If your tenants are scraping their cars every time they pull in and out of the driveway, you’re setting yourself up for some unfavorable first impressions. If your property is located at a low point, a sloped lot could also increase the likelihood of water problems.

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Related: A Step-by-Step Guide to Start Investing in Real Estate Long Term

5. An Easily Accessible Basement or Crawlspace

If you plan on owning the home for several decades, you’ll undoubtedly need to access the basement or crawlspace. Reinforcing the foundation or repairing some type of mechanical issue will require access. A crawlspace that literally requires you to crawl isn’t going to be fun for anyone.

Don’t pass up a great investment opportunity for the simple fact it has a small crawlspace. All else being equal, in a perfect world you’d find a great house that has a large, easily accessible crawlspace.

The Takeaway

If you need more information about what to look for in a rental property you’re going to own in the long term, talk to a mentor, friend, investment group, or an experienced real estate agent who can help you make the right decisions.

About Author

Joshua Keen

Joshua and his brothers have worked as Atlanta real estate brokers for more than 15 years. As real estate investors themselves, they are experts in helping investors navigate the dynamic real estate landscape of the metro Atlanta and Decatur, Georgia area, particularly the Intown Atlanta neighborhoods. When Josh isn't following the Atlanta real estate market, you'll find him running, playing with his dogs, or hanging out with his family.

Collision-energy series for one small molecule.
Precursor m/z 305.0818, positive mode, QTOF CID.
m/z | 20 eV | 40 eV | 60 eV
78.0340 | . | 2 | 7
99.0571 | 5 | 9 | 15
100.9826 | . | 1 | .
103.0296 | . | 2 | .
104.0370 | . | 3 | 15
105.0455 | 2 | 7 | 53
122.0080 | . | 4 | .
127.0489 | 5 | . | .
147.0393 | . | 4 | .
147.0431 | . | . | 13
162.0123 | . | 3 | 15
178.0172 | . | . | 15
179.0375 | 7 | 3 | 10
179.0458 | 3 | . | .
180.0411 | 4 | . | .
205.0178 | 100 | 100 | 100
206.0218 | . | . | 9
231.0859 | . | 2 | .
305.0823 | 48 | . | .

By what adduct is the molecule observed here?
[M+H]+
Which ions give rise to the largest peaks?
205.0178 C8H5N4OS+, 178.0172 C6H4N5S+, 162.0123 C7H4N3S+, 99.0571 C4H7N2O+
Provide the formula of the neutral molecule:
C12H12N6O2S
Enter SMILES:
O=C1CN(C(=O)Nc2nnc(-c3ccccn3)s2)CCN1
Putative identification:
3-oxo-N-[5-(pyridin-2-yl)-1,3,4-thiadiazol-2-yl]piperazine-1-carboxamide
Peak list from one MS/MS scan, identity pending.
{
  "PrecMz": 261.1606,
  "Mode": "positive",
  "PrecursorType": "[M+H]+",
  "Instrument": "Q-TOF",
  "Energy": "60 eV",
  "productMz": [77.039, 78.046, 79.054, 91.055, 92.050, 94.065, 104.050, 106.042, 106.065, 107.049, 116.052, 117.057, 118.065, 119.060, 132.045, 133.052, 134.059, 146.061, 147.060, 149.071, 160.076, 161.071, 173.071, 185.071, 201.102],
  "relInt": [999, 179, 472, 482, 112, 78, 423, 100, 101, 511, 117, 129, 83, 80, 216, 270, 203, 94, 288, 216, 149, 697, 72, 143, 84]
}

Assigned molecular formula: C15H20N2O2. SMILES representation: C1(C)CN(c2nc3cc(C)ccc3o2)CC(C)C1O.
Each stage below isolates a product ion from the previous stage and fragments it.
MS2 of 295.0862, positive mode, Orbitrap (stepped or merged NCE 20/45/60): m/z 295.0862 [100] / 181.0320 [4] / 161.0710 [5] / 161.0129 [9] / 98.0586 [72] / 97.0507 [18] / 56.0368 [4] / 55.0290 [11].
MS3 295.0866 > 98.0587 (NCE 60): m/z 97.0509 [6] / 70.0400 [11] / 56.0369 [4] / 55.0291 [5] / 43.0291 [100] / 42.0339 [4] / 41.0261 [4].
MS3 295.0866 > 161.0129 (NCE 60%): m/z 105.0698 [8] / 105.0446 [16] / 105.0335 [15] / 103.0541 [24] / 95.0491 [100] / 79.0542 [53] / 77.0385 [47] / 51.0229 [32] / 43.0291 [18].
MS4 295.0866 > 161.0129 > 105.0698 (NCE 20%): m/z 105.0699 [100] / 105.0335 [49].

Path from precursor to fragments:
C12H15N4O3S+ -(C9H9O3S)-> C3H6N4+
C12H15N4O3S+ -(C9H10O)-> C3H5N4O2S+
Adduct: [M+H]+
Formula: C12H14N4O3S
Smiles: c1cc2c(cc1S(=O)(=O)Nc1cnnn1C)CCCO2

12 Comments

  1. Patrick Desjardins

    The level lot thing is good to point out.

    A lot of houses where I’m located have basements and the slopes cause hydrostatic pressure – water going down the slope pushing against the foundation.

    Obviously it can be mitigated with good drainage but I wiuld avoid it if I could.

  2. Darren Sager

    Great article Joshua. I always look at water flow around a property and I don’t mean if there’s a stream or river nearby. I look at the ways the water will leave the property or come onto the property during a hard rain or extended period of rain as this can lead to so many other problems down the road for the structure, the hardscaping and the landscaping. If I don’t understand how I can control this then it’s usually a big red flag for me and I’ll look for other signs on how the property is dealing with the issue. Perhaps a sump pump in the basement, french drain around the perimeter, etc. Water causes the most damage so it’s always on my radar!

  3. Darren Sager

    Great article Joshua. I always look at water flow around a property and I don’t mean if there’s a stream or river nearby. I look at the ways the water will leave the property or come onto the property during a hard rain or extended period of rain as this can lead to so many other problems down the road for the structure, the hardscaping and the landscaping. If I don’t understand how I can control this then it’s usually a big red flag for me and I’ll look for other signs on how the property is dealing with the issue. Perhaps a sump pump in the basement, french drain around the perimeter, etc. Water causes the most damage so it’s always on my radar!